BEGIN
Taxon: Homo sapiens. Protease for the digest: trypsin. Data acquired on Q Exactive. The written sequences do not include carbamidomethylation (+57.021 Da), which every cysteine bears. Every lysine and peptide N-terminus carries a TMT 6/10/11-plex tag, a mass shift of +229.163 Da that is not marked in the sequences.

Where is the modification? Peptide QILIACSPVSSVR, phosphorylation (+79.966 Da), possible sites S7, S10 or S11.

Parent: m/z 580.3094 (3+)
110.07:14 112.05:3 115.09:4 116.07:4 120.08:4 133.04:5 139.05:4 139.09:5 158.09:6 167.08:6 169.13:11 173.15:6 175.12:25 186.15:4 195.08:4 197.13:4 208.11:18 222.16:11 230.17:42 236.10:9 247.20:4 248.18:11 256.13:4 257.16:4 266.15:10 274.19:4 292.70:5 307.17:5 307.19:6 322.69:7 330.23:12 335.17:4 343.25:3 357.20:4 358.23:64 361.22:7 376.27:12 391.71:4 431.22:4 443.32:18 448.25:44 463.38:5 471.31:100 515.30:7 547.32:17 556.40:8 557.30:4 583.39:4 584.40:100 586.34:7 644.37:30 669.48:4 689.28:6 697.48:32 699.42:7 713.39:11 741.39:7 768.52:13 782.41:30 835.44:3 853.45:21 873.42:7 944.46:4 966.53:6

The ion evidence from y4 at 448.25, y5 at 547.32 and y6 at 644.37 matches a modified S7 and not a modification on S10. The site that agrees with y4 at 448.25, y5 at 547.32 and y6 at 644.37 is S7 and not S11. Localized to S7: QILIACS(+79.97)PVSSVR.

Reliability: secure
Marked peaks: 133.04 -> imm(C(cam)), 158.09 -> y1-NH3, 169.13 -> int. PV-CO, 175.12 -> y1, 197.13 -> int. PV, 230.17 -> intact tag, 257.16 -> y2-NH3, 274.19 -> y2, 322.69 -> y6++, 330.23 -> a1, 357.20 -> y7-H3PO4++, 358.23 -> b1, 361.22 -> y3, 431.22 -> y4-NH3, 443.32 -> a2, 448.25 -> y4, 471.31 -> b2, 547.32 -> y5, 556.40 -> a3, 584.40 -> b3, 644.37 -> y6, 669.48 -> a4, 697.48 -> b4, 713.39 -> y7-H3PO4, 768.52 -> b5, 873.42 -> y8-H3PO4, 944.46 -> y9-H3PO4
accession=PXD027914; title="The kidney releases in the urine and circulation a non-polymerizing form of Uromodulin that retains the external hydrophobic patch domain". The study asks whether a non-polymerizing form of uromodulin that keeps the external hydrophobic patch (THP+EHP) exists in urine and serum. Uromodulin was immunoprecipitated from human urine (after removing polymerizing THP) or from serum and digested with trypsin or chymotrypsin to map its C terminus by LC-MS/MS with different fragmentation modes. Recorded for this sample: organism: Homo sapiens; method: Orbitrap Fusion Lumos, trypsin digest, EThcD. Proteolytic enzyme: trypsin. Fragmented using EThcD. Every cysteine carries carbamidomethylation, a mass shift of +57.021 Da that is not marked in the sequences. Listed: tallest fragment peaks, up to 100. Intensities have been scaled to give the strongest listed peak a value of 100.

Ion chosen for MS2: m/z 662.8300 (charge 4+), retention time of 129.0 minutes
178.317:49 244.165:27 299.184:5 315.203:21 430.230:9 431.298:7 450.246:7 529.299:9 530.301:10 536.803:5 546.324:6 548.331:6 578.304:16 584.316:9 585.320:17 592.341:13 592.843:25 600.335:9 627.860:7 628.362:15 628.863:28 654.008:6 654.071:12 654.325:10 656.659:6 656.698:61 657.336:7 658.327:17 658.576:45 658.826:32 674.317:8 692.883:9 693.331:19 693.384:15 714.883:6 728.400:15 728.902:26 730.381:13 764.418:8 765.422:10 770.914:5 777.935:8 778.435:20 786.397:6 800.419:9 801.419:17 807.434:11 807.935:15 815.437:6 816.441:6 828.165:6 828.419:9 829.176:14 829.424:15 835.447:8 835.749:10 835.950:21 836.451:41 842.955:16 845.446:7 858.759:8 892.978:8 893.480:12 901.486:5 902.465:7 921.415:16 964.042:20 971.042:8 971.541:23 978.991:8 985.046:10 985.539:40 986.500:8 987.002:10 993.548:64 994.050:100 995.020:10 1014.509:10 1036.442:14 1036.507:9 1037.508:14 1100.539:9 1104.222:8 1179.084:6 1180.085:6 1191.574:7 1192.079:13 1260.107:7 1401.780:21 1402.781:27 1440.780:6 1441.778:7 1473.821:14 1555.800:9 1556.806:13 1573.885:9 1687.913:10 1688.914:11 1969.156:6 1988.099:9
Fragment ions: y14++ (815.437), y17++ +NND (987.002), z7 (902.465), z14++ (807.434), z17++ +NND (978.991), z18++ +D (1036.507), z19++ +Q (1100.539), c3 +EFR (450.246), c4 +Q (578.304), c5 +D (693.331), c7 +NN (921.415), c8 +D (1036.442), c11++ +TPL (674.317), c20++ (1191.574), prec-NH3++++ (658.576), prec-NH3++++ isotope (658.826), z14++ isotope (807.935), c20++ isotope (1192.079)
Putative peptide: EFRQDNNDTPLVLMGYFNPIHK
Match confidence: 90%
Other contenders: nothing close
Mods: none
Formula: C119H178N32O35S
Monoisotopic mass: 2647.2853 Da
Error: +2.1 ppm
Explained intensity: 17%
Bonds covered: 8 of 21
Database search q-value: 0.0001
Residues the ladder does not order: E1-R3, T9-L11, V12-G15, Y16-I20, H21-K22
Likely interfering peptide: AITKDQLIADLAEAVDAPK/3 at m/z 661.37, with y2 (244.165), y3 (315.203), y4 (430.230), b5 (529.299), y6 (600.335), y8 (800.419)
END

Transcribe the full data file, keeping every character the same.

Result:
Taxon: Homo sapiens. Protease for the digest: trypsin. Data acquired on Q Exactive. The written sequences do not include carbamidomethylation (+57.021 Da), which every cysteine bears. Every lysine and peptide N-terminus carries a TMT 6/10/11-plex tag, a mass shift of +229.163 Da that is not marked in the sequences.

Where is the modification? Peptide QILIACSPVSSVR, phosphorylation (+79.966 Da), possible sites S7, S10 or S11.

Parent: m/z 580.3094 (3+)
110.07:14 112.05:3 115.09:4 116.07:4 120.08:4 133.04:5 139.05:4 139.09:5 158.09:6 167.08:6 169.13:11 173.15:6 175.12:25 186.15:4 195.08:4 197.13:4 208.11:18 222.16:11 230.17:42 236.10:9 247.20:4 248.18:11 256.13:4 257.16:4 266.15:10 274.19:4 292.70:5 307.17:5 307.19:6 322.69:7 330.23:12 335.17:4 343.25:3 357.20:4 358.23:64 361.22:7 376.27:12 391.71:4 431.22:4 443.32:18 448.25:44 463.38:5 471.31:100 515.30:7 547.32:17 556.40:8 557.30:4 583.39:4 584.40:100 586.34:7 644.37:30 669.48:4 689.28:6 697.48:32 699.42:7 713.39:11 741.39:7 768.52:13 782.41:30 835.44:3 853.45:21 873.42:7 944.46:4 966.53:6

The ion evidence from y4 at 448.25, y5 at 547.32 and y6 at 644.37 matches a modified S7 and not a modification on S10. The site that agrees with y4 at 448.25, y5 at 547.32 and y6 at 644.37 is S7 and not S11. Localized to S7: QILIACS(+79.97)PVSSVR.

Reliability: secure
Marked peaks: 133.04 -> imm(C(cam)), 158.09 -> y1-NH3, 169.13 -> int. PV-CO, 175.12 -> y1, 197.13 -> int. PV, 230.17 -> intact tag, 257.16 -> y2-NH3, 274.19 -> y2, 322.69 -> y6++, 330.23 -> a1, 357.20 -> y7-H3PO4++, 358.23 -> b1, 361.22 -> y3, 431.22 -> y4-NH3, 443.32 -> a2, 448.25 -> y4, 471.31 -> b2, 547.32 -> y5, 556.40 -> a3, 584.40 -> b3, 644.37 -> y6, 669.48 -> a4, 697.48 -> b4, 713.39 -> y7-H3PO4, 768.52 -> b5, 873.42 -> y8-H3PO4, 944.46 -> y9-H3PO4
accession=PXD027914; title="The kidney releases in the urine and circulation a non-polymerizing form of Uromodulin that retains the external hydrophobic patch domain". The study asks whether a non-polymerizing form of uromodulin that keeps the external hydrophobic patch (THP+EHP) exists in urine and serum. Uromodulin was immunoprecipitated from human urine (after removing polymerizing THP) or from serum and digested with trypsin or chymotrypsin to map its C terminus by LC-MS/MS with different fragmentation modes. Recorded for this sample: organism: Homo sapiens; method: Orbitrap Fusion Lumos, trypsin digest, EThcD. Proteolytic enzyme: trypsin. Fragmented using EThcD. Every cysteine carries carbamidomethylation, a mass shift of +57.021 Da that is not marked in the sequences. Listed: tallest fragment peaks, up to 100. Intensities have been scaled to give the strongest listed peak a value of 100.

Ion chosen for MS2: m/z 662.8300 (charge 4+), retention time of 129.0 minutes
178.317:49 244.165:27 299.184:5 315.203:21 430.230:9 431.298:7 450.246:7 529.299:9 530.301:10 536.803:5 546.324:6 548.331:6 578.304:16 584.316:9 585.320:17 592.341:13 592.843:25 600.335:9 627.860:7 628.362:15 628.863:28 654.008:6 654.071:12 654.325:10 656.659:6 656.698:61 657.336:7 658.327:17 658.576:45 658.826:32 674.317:8 692.883:9 693.331:19 693.384:15 714.883:6 728.400:15 728.902:26 730.381:13 764.418:8 765.422:10 770.914:5 777.935:8 778.435:20 786.397:6 800.419:9 801.419:17 807.434:11 807.935:15 815.437:6 816.441:6 828.165:6 828.419:9 829.176:14 829.424:15 835.447:8 835.749:10 835.950:21 836.451:41 842.955:16 845.446:7 858.759:8 892.978:8 893.480:12 901.486:5 902.465:7 921.415:16 964.042:20 971.042:8 971.541:23 978.991:8 985.046:10 985.539:40 986.500:8 987.002:10 993.548:64 994.050:100 995.020:10 1014.509:10 1036.442:14 1036.507:9 1037.508:14 1100.539:9 1104.222:8 1179.084:6 1180.085:6 1191.574:7 1192.079:13 1260.107:7 1401.780:21 1402.781:27 1440.780:6 1441.778:7 1473.821:14 1555.800:9 1556.806:13 1573.885:9 1687.913:10 1688.914:11 1969.156:6 1988.099:9
Fragment ions: y14++ (815.437), y17++ +NND (987.002), z7 (902.465), z14++ (807.434), z17++ +NND (978.991), z18++ +D (1036.507), z19++ +Q (1100.539), c3 +EFR (450.246), c4 +Q (578.304), c5 +D (693.331), c7 +NN (921.415), c8 +D (1036.442), c11++ +TPL (674.317), c20++ (1191.574), prec-NH3++++ (658.576), prec-NH3++++ isotope (658.826), z14++ isotope (807.935), c20++ isotope (1192.079)
Putative peptide: EFRQDNNDTPLVLMGYFNPIHK
Match confidence: 90%
Other contenders: nothing close
Mods: none
Formula: C119H178N32O35S
Monoisotopic mass: 2647.2853 Da
Error: +2.1 ppm
Explained intensity: 17%
Bonds covered: 8 of 21
Database search q-value: 0.0001
Residues the ladder does not order: E1-R3, T9-L11, V12-G15, Y16-I20, H21-K22
Likely interfering peptide: AITKDQLIADLAEAVDAPK/3 at m/z 661.37, with y2 (244.165), y3 (315.203), y4 (430.230), b5 (529.299), y6 (600.335), y8 (800.419)